Christmas Eve is the biggest, banging-est night of the year for Jewish singles, with as many as 15 matzo ball parties being thrown in the city. (Matzo ball parties are Jewish camps all grown up, still schmaltzy and crackling with humor but a whole lot hornier.) For the past eight years, has been the grandest one of all, packing ’em in 3,000 strong, including Jewish jet-setters from London, Toronto, and Sydney. This year, they’ll break in Chelsea’s newest venue, Avalon, the new incarnation of the famed Limelight, oddly enough in an old Episcopal church. From there, hop on a free limo shuttle service to the Park. If that ain’t your shtick, head to Serena, where Scott Eisenberg of—who’s thrown matzo ball events since ’96 at spots like Om and Roxy—hosts a more “upscale” and “catered” soiree with free drinks early on and 600 to 700 people expected throughout the night. For another option, try the Society of Young Jewish Professionals’ event at the Culture Club. Contact JESSE GOLDSTEIN

December 24, Avalon, 47 West 20th Street, 212.807.7780

The Park, 118 Tenth Avenue, 212.352.3313

Serena, 222 West 23rd Street, 212.255.4646

Culture Club, 179 Varick Street, 212.243.1999

Sure, you could celebrate the birth of history’s most famous Jew, but maybe you’re among those of us who hold another Jew closer to our hearts: Woody Allen. While others sip sickly sweet eggnog and entertain fantasies of peace on earth, nourish your soul with three generous servings of bittersweet realism, as Makor offers back-to-back-to-back screenings of the classic Allen films Love and Death, Annie Hall, and Sleeper. If you prefer lo mein and egg rolls to cheese logs and gingerbread men, fear not: Quarts of Chinese food will not be confiscated at the door. And if you can’t decide, just ask:

What would Alvy Singer do? KEN SWITZER
December 25, Makor, 35 West 67th Street, 212.601.1000

Manhattan’s shop windows are well-known for carefully branded displays of Christmas cheer, strategic product placement, and cross-media synergy. Looking to gawk at something a little less corporate? Take the N or another line down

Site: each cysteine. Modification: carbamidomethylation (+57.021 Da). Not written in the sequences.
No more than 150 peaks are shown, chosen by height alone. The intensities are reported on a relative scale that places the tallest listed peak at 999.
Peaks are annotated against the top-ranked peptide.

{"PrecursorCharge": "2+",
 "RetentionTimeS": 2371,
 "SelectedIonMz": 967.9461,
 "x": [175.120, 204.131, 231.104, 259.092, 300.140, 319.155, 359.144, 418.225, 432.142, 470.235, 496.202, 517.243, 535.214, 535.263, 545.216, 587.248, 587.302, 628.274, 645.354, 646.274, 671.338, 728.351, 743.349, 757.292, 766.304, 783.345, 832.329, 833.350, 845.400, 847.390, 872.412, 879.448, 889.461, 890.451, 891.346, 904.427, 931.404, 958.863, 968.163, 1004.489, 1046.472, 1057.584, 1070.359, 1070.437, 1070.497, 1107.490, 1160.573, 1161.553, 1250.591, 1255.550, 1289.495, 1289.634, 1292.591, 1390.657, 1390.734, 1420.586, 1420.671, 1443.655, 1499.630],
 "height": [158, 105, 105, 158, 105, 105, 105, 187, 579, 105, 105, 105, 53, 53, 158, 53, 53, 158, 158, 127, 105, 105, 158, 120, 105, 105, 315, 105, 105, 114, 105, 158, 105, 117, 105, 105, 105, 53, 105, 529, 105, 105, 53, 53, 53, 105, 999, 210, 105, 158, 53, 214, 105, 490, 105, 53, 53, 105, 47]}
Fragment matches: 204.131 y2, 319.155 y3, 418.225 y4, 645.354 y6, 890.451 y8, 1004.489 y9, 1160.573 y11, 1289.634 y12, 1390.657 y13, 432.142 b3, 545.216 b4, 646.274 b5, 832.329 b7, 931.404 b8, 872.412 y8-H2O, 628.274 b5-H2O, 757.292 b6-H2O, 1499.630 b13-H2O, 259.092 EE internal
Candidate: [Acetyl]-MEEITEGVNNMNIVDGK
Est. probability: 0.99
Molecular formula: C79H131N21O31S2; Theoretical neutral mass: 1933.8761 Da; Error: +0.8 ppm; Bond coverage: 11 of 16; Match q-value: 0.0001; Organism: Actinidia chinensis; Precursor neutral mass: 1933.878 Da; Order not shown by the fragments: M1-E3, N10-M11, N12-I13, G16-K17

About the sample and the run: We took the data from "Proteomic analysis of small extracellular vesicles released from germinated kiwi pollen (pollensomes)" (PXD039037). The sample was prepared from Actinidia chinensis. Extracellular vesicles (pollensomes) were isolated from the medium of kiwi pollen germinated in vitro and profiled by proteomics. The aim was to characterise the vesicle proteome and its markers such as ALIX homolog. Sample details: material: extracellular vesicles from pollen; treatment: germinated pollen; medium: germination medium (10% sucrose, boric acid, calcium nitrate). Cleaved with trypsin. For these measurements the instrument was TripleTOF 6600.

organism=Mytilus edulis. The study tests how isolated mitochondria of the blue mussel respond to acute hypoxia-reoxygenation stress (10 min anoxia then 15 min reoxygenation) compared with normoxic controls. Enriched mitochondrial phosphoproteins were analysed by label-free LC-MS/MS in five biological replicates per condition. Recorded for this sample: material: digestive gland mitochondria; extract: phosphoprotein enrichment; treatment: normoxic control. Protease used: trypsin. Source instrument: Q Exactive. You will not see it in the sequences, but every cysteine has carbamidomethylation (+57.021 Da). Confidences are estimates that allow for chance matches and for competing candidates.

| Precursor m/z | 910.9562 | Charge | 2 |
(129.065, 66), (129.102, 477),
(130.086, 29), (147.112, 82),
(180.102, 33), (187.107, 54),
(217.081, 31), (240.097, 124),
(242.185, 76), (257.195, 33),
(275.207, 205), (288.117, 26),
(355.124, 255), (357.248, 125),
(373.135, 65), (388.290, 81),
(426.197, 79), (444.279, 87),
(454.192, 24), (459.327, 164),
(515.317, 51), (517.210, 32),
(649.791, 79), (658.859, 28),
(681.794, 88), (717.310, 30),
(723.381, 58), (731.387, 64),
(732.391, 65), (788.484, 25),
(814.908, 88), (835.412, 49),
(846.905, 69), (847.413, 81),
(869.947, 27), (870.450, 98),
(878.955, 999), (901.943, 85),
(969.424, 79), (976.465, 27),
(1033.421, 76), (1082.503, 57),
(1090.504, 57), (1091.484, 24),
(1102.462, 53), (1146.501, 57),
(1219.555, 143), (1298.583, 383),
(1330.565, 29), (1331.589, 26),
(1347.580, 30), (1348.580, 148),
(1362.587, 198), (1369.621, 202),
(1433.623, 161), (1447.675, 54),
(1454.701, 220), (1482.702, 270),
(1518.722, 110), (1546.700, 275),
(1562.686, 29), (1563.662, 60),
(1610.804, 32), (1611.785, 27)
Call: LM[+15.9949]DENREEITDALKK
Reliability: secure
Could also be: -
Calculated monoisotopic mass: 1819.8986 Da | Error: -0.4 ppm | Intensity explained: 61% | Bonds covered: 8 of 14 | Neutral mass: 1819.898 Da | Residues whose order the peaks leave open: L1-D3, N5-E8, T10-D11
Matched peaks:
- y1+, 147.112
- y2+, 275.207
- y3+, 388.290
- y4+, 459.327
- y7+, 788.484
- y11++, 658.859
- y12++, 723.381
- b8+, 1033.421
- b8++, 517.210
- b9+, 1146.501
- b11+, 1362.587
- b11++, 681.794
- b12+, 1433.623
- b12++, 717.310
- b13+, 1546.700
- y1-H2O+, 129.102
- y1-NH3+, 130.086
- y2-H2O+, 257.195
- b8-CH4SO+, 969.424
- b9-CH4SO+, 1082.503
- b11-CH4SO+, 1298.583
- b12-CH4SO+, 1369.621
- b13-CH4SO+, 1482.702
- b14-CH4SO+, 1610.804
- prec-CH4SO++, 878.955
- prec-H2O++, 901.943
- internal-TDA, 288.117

to Bensonhurst and just stroll. On the side
streets off of Kings Highway, you’ll see light displays unrivaled in complexity and kitsch. From Santa’s sleigh vaulting over a full set of light-up choirboys, to massive nativity scenes under a netting of a thousand lights, the Christmas displays of this Brooklyn neighborhood have it all. Subtle competition between neighbors keeps Con Ed happy; if you get lost leaving the subway, just follow the eerie glow. (Take the N to the Kings Highway stop and head in any direction
you like.) NICK MAMATAS

Aiding and Abetting

Let’s face it. When it comes to volunteering, not everybody’s cut out for ladling soup to the indigent. But that doesn’t mean there aren’t better things to do with your valuable free time than watch Single in the Hamptons marathons. There are plenty of worthwhile causes in desperate need of squeamish urbanites, and not one involves vegetable barley broth. Through youth programs like “Arts in the Shelters,” “Media Works,” and “The Hip-Hop Project,” Art Start sparks creativity and channels passions into professions. Expert volunteers in the fields of arts, advertising, television, film, music, fashion, and more teach workshops, do one-on-one mentoring, and donate materials and services. If your political sensibilities lean toward the radical, then ABC No Rio is for you. This artist-activist collective is hooked up with such volunteer projects as “Books Through Bars,” “Food Not Bombs,” and “The Lower East Side Biography Project.” Check out their website for details: For instance, “Books Through Bars” delivers paperbacks to prisons but doesn’t accept “mass-market fiction.” For a more mundane but no less rewarding experience, try arts organizations like Creative Time or the Public Theater. Both have ongoing needs for clerical volunteers. If you don’t have a day or two a week to spare, but rather an hour here and an hour there, then try websites like and, which feature plenty of organizations with interesting one-off needs—perfect for commitment-fearing New Yorkers. And if you’re still not convinced of the inner joy that comes only with volunteering, try donating your pooch. Fido probably isn’t nearly as weary of hospitals and nursing homes as you are. For certification details, contact the good folks at the Delta Society (,a href=””> You’ll be glad you did. CARLA SPARTOS

Art Start, 285 Broadway, suite 620, 800.224.0990,

ABC No Rio, 156 Rivington Street, 212.254.3697,

Creative Time, 307 Seventh Avenue, suite 1904, 212.206.6674,

Public Theater, 425 Lafayette Street, 212.539.8621,